How sad. I nearly cried wondering if the cubs stare was one of extreme pain because it was still alive while the male was eating it.
Photograph courtesy Ryan Green
The mother leopard Legadema carries away a second cub. Photograph courtesy Ryan Green.
Published April 22, 2013
In March in a remote part of the Okavango Delta (map), Ryan Green was tracking a well-known female leopard named Legadema, who had hid her weeks-old cubs in a large tree hollow. (See pictures of Legadema as a cub in a 2007 article for National Geographic magazine.)
He noticed Legadema moving around nervously when a male new to the area emerged from her den with a mewling cub in its mouth.
The interloper settled with the baby under the tree, playing with it and licking it in an "almost intimate, affectionate fashion," Green said in a statement.
But "what appeared to be a gentle, tender encounter was in fact far more sinister": The male, later named Mmolai—killer in the national language Setswana—was slowly eating the cub, said Green, of Wilderness Safaris in Mombo.
After the male leopard left, "not a trace of what had recently happened remained—not a drop of blood, a wisp of fur, nothing," said Green, who later photographed Legadema carrying away a second cub.
As "horrifying" as it seems, infanticide is relatively common in nature. It often occurs when a male takes over a new territory and kills the young to which it's not related, noted Luke Hunter, president of the big-cat conservation group Panthera, which collaborates with National Geographic's Big Cats Initiative.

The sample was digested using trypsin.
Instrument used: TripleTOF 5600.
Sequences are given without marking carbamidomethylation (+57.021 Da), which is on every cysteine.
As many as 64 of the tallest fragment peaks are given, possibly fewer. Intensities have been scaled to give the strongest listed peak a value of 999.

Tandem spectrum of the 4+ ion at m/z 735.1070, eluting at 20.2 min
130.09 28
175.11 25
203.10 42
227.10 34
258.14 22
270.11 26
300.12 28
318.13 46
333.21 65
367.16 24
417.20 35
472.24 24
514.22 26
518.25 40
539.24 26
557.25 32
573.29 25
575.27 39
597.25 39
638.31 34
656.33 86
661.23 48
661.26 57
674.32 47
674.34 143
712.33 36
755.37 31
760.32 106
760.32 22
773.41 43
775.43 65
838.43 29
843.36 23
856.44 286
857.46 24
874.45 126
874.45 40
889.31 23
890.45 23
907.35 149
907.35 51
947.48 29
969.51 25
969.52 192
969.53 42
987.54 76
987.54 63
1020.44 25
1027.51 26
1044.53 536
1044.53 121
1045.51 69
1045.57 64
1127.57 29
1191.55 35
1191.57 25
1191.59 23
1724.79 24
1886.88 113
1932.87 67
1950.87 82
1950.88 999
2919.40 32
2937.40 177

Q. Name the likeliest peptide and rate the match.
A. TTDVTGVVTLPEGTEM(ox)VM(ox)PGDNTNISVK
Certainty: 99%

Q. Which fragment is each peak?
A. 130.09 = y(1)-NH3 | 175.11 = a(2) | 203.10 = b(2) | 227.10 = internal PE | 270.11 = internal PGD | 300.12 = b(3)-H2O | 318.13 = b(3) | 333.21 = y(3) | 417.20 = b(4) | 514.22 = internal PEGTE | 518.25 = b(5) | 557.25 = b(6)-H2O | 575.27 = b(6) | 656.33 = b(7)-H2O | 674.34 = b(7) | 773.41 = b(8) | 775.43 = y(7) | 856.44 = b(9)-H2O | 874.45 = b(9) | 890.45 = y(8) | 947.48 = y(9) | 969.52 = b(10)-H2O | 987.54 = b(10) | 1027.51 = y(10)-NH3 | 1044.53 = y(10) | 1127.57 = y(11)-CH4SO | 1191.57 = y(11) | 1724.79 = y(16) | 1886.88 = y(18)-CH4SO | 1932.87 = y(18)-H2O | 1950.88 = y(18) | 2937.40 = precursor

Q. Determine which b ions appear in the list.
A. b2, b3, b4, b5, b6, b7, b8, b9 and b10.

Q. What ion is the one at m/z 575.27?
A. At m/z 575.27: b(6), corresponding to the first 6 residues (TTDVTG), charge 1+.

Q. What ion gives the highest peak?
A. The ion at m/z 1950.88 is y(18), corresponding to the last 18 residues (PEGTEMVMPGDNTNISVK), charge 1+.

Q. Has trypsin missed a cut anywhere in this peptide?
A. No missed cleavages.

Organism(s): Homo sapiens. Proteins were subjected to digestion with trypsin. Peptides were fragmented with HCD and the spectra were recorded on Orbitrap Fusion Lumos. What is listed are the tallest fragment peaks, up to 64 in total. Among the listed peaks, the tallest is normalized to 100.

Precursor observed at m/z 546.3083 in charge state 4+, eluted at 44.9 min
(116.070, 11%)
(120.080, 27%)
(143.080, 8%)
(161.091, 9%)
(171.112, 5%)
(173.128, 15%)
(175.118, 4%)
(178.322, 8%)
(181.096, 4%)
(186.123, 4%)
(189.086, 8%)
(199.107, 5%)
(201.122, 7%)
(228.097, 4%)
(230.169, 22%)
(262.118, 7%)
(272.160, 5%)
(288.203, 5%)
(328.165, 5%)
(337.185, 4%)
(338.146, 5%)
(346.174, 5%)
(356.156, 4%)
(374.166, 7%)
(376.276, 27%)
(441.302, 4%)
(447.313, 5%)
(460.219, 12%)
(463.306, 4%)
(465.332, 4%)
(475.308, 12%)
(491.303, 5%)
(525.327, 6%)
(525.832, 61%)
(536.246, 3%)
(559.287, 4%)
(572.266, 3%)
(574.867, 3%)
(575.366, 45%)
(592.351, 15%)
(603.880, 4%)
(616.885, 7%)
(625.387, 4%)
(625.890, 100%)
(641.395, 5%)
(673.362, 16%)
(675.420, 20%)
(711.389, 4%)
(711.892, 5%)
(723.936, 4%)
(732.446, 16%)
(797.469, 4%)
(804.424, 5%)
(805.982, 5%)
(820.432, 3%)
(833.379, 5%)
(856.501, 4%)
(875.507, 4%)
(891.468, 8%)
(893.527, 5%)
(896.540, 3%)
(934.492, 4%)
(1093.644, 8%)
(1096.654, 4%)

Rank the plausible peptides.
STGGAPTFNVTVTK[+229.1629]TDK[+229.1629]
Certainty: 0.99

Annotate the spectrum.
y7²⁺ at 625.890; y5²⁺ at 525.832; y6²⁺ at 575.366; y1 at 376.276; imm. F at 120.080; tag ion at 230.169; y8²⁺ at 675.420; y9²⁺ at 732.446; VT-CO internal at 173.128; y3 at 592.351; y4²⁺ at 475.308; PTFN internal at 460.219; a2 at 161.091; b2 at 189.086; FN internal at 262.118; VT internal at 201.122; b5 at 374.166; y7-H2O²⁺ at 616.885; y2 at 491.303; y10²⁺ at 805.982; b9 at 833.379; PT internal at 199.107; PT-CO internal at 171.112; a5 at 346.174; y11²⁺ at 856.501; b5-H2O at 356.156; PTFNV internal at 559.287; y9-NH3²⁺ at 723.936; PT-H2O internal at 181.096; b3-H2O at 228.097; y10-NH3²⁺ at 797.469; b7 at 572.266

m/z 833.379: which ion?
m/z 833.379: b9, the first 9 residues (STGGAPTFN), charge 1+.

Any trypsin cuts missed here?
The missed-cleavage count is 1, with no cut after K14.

Though well documented in African lions (Panthera leo), the practice is rarely photographed in big cats—making Green's series of pictures unique, Hunter said.
Cub Killers Explained
Hunter and colleagues have been studying leopard infanticide near South Africa's Kruger National Park for 13 years. In data recently submitted for publication, the team found that 45 of 280 dead leopard cubs the researchers recorded during that period were killed by male leopards.
Males claiming new territory have a "sound evolutionary reason" to kill cubs—it brings the mothers back into heat, allowing the males to sire their own cubs. "They can't afford to be stepdads," Hunter said. (See more big-cat pictures.)
It's unknown how the males know which cubs are their own—for instance, it's unlikely that the males recognize each baby by scent. More likely, he said, is that the males remember individual adult females and whether they've met before.
A mother would certainly try to defend her young from a strange male, but if he successfully takes over her territory, her efforts would only postpone the eventual killing, Hunter said. (Watch video: "Eye of the Leopard.")
However, Hunter emphasized that male leopards aren't always "murderous, rampaging, rogue animals."
Territorial leopard males interact with females and cubs a lot, forming long-term bonds, he said.
And once they have their own young, he said, they care for and defend the cubs against other males, making them "excellent fathers."
How to Feed Our Growing Planet
National Geographic explores how we can feed the growing population without overwhelming the planet in our food series.
The Innovators Project
Meet some of science's most important movers and shakers—from past and present.
Latest News Video
Mazes are a powerful tool for neuroscientists trying to figure out the brain and help us learn to grapple with the unexpected.